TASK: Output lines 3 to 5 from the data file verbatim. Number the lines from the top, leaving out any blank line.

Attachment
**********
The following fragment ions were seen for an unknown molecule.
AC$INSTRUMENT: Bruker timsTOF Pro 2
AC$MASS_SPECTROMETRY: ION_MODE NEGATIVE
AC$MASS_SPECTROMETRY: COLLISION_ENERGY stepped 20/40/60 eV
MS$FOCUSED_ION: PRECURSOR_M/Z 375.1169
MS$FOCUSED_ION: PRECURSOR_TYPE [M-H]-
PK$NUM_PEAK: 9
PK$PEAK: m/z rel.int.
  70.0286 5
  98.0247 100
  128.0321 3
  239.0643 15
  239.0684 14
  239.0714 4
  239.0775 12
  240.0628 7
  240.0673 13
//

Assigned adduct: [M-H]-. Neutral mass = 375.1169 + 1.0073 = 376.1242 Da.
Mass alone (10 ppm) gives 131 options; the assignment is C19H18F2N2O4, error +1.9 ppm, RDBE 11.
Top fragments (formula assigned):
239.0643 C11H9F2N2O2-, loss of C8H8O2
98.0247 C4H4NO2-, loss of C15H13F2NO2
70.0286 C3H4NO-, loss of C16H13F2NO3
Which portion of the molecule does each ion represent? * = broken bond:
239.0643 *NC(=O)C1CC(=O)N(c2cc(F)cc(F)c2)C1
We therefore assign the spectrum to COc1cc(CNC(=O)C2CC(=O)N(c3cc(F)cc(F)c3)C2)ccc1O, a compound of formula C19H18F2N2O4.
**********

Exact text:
AC$MASS_SPECTROMETRY: ION_MODE NEGATIVE
AC$MASS_SPECTROMETRY: COLLISION_ENERGY stepped 20/40/60 eV
MS$FOCUSED_ION: PRECURSOR_M/Z 375.1169